Study after Michelangelo by Jacopo Tintoretto.
LIVERPOOL.- A new exhibition explores why artists have drawn over the centuries – from copying other works to making life studies – and the role of sketching in the creation of artworks.
Old Master Drawings: Guercino, Rubens, Tintoretto 22 October 2010 to 2 May 2011 features 29 drawings from the Old Master collections of the Lady Lever and Walker Art Galleries.
Works by some of the great Italian Renaissance and Northern European artists between 1500 and 1800 are used to examine the reasons for producing drawings.
Some artists use drawing to loosen their wrists before starting painting or sculpting – rather like limbering up before taking part in sport. Others see drawings as a key part of the creative process, where ideas are expressed then retained or discarded. Others are simply doodling or amusing themselves and others.
Artists use drawing as a teaching medium and several examples are in this exhibition. Many artists enjoy the freedom that drawing gives compared to the demands of producing more formal works of art.
Sandra Penketh, head of the Lady Lever Art Gallery, says: “Throughout the centuries drawing has been at the heart of art. Drawing was the language of lines and tones that young artists were taught to use before being allowed to paint or sculpt.
“This exhibition shows how artists made use of drawing for different reasons. We see how artists approached their work, from a humorous sketch to a highly-finished altar design.”
Among the drawings are:
Monster animal and peasant, drawn by Giovanni Francesco Barbieri known as Guercino (1591 – 1666). This artist liked to show off his inventive imagination by drawing bizarre or fantastical creatures, to amuse himself and his friends. Guercino depicts an odd animal - part chicken, part human foot with dog’s ears – watched by a terrified peasant.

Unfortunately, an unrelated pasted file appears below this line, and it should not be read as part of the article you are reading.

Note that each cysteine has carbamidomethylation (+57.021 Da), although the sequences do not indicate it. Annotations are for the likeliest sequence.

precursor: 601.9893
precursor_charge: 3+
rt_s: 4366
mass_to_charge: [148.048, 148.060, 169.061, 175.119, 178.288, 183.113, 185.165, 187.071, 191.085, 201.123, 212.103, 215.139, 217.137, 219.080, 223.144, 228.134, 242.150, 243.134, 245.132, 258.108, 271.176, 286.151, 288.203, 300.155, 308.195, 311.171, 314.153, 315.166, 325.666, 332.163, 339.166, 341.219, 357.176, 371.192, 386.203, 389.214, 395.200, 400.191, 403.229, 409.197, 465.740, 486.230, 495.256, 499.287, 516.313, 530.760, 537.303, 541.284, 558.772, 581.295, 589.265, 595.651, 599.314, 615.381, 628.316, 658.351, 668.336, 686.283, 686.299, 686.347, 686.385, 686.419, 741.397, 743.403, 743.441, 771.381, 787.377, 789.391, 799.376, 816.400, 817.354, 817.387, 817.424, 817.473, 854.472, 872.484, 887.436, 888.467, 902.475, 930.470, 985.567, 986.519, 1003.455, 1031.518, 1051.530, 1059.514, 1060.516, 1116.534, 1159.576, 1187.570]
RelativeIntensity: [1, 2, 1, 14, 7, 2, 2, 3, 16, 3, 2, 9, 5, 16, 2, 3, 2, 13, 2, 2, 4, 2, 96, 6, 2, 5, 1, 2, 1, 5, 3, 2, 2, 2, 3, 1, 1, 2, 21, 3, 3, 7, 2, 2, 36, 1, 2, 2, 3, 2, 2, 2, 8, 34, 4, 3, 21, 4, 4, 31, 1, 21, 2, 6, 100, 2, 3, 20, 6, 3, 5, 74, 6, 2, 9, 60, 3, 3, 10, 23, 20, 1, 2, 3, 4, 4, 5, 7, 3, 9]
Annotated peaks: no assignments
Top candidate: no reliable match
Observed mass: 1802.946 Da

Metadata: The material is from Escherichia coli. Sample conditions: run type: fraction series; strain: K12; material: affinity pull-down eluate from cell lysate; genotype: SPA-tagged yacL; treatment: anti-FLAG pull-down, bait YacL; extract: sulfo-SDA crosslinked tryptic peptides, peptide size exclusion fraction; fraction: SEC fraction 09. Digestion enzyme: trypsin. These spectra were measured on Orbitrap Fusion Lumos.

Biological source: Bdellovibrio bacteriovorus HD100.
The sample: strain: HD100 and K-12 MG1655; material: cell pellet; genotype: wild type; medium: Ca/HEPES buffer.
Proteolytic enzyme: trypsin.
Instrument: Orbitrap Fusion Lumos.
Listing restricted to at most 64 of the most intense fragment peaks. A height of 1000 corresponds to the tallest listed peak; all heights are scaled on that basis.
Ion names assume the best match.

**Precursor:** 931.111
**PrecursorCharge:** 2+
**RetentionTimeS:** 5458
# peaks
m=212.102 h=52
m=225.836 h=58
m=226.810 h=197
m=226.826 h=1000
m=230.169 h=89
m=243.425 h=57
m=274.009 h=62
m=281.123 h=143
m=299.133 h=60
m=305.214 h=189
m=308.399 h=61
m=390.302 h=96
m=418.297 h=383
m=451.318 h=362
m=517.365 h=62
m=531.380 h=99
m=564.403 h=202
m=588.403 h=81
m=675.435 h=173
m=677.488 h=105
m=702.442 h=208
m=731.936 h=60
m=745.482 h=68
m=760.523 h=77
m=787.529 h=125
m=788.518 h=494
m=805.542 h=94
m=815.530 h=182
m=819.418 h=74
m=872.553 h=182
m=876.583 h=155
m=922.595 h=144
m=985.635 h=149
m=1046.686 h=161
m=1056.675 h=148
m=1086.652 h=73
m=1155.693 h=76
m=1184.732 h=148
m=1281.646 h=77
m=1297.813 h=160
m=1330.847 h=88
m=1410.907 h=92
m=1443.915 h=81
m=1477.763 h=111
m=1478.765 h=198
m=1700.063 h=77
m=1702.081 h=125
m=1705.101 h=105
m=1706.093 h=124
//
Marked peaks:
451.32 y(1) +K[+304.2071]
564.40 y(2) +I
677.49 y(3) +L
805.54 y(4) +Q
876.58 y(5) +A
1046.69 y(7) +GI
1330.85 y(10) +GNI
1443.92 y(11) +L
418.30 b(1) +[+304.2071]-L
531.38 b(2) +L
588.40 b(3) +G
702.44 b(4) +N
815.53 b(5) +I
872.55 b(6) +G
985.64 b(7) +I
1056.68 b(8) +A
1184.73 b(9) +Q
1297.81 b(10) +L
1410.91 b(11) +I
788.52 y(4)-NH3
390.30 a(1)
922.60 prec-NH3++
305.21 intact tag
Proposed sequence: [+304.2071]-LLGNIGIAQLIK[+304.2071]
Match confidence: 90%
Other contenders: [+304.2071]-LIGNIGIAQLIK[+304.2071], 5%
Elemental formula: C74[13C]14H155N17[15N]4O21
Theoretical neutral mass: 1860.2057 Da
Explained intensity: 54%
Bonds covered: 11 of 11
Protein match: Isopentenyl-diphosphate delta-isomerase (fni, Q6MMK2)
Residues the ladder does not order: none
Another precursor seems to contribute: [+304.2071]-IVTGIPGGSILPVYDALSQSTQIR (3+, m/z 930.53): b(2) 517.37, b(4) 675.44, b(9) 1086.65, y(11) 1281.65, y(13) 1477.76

God creating Adam and Study for the circumcision are both by Peter Paul Rubens (1577 – 1640). Rubens was just 23 when he copied God creating Adam painted on the ceiling of the Sistine Chapel in Rome by Michelangelo. His interpretation is more naturalistic and animated than the original.
Study for the circumcision was done five years later. This differs in details from the huge finished painting now on the High Altar of Genoa’s Church of the Gesu.
Study of the head of Giuliano de Medici by Michelangelo is by Jacopo Tintoretto (1518 – 1594). The artist admired Michelangelo’s Florentine Medici tomb statues so much that he kept a full-size copy of one in his Venetian studio. This drawing was made from the statue.
Other artists in the exhibition include Luca Signorelli, Giorgio Vasari (author of the Renaissance classic Lives of the Artists), Guido Reni, Claude Lorraine and François Boucher.
Fifteen of the works were bought in 1995 from the Weld Blundell Collection, formerly at Ince Blundell Hall, near Liverpool.
Luca Cambiaso, Holy Family.